nonionay: (Default)
Curled up in my beanbag chair this evening with Stephen Fry's "The Ode Less Traveled." I expected an informational book, not an interactive one! But Fry pushes you along and orders you to read things out loud and mark up the sample verses with a pencil. And it's Stephen Fry, with his jovial, conversational, gentlemanly voice, and so you can't disobey. As a result, I can't let Audrey borrow it when I'm done, but will have to buy it for her as a gift. She needs her own to mark up. Definitely, because she's the only other poetry person in my group.

It includes exercises, which Fry does along with you for reassurance and example. He stresses having fun and writing poetry as a hobby. You can tell he writes his examples spontaneously, just as he wants you to, as they're full of mentions of the birds outside his window, and his desktop ashtrays overflowing. They're not masterpieces, but they're honest and show how lovely everyday things can be when you write them in iambic pentameter. They encourage everyone to join in.

I've done three of the exercises, and my brain feels pleasantly worked out. He suggests doing similar exercises regularly, and I agree. It's a good way to keep your brain working and feeling out rhythms. Most useful was the exercise that required you write two couplets in iambic pentameter, each about the same topic (he provided five--simple things like what's outside your window), one without (to simplify the jargon) punctuation, and one with. It forces you to write with different styles and think about what you're doing.
nonionay: (Default)
Went to the Paranormal Bender, [livejournal.com profile] tbclone47 has pictures.
We got there early (to compensate for traffic that didn't exist. Coming home was hell, though.) so we lost ourselves in the sf section of the University Bookstore, letting Duane tell us stories like The Missing Chapter in a Robin Hobb Book That We Had to Photocopy and Hand Out To People.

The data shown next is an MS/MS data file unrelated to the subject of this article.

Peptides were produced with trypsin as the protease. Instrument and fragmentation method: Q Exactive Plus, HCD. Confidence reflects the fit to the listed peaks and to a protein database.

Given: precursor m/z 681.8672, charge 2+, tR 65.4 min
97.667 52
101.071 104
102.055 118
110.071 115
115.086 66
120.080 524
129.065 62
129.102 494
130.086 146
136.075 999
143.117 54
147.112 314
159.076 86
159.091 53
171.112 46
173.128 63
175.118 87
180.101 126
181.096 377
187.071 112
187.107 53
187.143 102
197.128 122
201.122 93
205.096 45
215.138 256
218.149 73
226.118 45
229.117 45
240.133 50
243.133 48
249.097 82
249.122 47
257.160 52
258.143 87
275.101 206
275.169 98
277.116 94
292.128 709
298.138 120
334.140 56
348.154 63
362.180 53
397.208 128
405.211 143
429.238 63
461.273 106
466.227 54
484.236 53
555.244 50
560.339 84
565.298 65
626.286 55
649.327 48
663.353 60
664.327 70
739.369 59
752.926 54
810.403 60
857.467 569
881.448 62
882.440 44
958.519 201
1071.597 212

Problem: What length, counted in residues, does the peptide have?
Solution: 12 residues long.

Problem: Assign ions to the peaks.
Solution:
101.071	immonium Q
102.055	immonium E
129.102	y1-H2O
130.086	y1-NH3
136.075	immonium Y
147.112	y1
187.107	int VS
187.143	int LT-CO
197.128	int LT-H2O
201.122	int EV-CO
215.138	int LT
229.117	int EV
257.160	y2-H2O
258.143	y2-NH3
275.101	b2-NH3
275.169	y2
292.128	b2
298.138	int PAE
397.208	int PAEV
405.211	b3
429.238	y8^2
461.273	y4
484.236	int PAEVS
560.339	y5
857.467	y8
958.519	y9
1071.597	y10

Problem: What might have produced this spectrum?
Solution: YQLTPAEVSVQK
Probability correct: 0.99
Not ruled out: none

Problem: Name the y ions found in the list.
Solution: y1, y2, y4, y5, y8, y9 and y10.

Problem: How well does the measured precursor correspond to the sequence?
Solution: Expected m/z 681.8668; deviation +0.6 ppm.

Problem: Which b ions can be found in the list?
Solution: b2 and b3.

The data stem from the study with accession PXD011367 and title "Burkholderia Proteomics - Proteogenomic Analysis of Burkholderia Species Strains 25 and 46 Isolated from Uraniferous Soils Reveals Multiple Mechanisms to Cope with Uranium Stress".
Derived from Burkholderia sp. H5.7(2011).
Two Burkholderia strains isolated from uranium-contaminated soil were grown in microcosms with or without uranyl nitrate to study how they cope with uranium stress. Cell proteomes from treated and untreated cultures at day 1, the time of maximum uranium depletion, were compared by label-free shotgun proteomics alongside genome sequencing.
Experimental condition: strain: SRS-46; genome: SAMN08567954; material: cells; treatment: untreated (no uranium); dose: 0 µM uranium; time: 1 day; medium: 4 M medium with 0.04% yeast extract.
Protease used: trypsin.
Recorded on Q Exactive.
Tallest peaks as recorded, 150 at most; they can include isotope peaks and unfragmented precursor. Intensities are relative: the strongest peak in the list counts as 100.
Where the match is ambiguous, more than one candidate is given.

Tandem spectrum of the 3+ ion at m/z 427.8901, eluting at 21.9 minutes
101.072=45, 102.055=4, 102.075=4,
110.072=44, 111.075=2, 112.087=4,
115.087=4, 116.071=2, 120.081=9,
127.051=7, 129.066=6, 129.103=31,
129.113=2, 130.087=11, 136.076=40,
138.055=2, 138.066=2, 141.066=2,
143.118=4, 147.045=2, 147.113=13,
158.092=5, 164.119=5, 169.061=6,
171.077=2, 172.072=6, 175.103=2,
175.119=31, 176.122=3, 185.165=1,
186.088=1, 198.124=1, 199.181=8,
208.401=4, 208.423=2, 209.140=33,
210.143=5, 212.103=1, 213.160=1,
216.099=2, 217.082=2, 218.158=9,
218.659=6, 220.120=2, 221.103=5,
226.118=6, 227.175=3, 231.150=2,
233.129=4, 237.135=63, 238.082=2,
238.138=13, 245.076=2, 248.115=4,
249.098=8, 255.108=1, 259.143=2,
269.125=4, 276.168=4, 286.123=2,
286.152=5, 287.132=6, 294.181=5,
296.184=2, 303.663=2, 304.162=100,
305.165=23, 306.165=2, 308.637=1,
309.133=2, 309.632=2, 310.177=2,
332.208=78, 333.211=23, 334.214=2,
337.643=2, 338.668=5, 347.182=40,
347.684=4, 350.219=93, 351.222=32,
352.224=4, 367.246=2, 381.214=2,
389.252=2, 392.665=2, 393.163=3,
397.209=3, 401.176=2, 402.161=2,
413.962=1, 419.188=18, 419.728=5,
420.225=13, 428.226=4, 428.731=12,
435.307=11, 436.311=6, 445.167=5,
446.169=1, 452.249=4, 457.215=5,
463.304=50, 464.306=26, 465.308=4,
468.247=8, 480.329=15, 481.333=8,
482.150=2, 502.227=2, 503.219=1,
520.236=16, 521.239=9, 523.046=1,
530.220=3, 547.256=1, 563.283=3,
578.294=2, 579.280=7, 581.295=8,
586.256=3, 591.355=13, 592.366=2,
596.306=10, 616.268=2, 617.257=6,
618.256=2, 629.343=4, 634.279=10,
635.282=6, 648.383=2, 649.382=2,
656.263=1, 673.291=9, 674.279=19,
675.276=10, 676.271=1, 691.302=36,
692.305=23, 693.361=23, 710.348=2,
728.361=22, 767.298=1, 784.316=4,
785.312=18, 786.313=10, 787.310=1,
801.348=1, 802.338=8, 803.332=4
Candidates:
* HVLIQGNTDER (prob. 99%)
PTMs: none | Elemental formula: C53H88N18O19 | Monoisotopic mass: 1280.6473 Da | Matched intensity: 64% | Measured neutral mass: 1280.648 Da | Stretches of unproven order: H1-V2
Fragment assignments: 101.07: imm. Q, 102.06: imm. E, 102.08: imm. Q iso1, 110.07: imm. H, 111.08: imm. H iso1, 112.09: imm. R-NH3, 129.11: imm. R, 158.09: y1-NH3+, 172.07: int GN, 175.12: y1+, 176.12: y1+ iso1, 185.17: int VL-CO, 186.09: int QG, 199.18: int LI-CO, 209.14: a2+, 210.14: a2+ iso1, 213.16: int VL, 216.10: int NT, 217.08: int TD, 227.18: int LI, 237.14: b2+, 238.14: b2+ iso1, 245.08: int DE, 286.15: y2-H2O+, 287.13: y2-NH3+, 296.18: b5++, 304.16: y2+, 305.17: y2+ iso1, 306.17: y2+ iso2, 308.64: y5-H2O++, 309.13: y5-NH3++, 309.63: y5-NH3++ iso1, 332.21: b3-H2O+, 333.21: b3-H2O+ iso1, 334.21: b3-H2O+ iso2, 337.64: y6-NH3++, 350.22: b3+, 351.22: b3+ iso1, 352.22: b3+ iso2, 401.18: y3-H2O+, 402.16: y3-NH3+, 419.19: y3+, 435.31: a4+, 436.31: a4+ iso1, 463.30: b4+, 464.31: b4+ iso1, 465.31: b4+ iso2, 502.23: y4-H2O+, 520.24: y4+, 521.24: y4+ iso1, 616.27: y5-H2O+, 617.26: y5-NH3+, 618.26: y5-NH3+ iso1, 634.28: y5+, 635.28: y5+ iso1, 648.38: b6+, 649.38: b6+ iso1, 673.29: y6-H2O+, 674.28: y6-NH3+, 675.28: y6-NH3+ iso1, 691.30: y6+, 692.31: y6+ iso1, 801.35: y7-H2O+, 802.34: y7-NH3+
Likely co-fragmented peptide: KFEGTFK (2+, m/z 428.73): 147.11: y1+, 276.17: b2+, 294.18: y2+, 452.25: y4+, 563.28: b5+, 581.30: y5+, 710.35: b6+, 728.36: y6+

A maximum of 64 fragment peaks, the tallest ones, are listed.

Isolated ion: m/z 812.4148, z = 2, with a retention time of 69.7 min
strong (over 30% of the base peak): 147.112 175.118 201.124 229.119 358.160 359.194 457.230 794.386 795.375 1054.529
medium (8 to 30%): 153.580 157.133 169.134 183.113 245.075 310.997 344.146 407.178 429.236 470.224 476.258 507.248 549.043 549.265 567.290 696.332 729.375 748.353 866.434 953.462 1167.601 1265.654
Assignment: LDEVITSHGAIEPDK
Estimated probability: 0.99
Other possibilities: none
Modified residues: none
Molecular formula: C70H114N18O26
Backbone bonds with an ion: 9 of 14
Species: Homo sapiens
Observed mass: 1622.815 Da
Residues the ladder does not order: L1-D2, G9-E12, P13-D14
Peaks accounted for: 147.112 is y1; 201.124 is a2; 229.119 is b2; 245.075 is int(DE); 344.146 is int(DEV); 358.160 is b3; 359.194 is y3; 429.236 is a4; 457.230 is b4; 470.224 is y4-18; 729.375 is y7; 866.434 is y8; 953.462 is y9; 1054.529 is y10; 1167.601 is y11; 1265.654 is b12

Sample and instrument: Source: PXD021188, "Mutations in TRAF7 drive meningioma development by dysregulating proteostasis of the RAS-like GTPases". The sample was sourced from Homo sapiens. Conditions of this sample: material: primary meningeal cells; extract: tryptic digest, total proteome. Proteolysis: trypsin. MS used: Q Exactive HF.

I spent almost $100 on books, and since I'm saving $1000 bucks by not going to Worldcon, I can do this. Mainly, I got people I know, online or otherwise. Of the speakers, I only got Mark Teppo's Lightbreaker and Cherie Priest's Fathom, since I've already got stuff by the others (and I just really wanted Fathom).

With 40 minutes to spare, we settled into the seating area, which had a table so San could finish his fan drawings. It's in the poetry section, so I was able to continue my search for a good poetry instruction book that includes traditional forms other than just the sonnet. They had a huge volume of Russian poems translated by Nabokov. I drooled, but it was 40$ and would have broken my arm carrying it around. However, I read the opening, which included a poem by Nabokov about translating poems. It included lines like (paraphrased) desecrating graves and dove droppings on your monument. I <3 Nabokov.
Then, to my joy, I found it. A book about poetry, emphasis on the traditional, by Stephen Fry.
<3 <3 <3

An Ode

Nov. 23rd, 2008 08:05 am
nonionay: (Default)
Wow, I'm a featured member on Elfwood today...
I haven't even visited there in like...
years.
Dear Elfwood, land where I let myself be creative
land where I met [livejournal.com profile] csinman
land where I met [livejournal.com profile] kehrli before I met [livejournal.com profile] kehrli
land where [livejournal.com profile] kehrli met [livejournal.com profile] renatus and [livejournal.com profile] awriter
land of guilt trips, since I totally don't do visual art anymore
and everyone yells at me for it.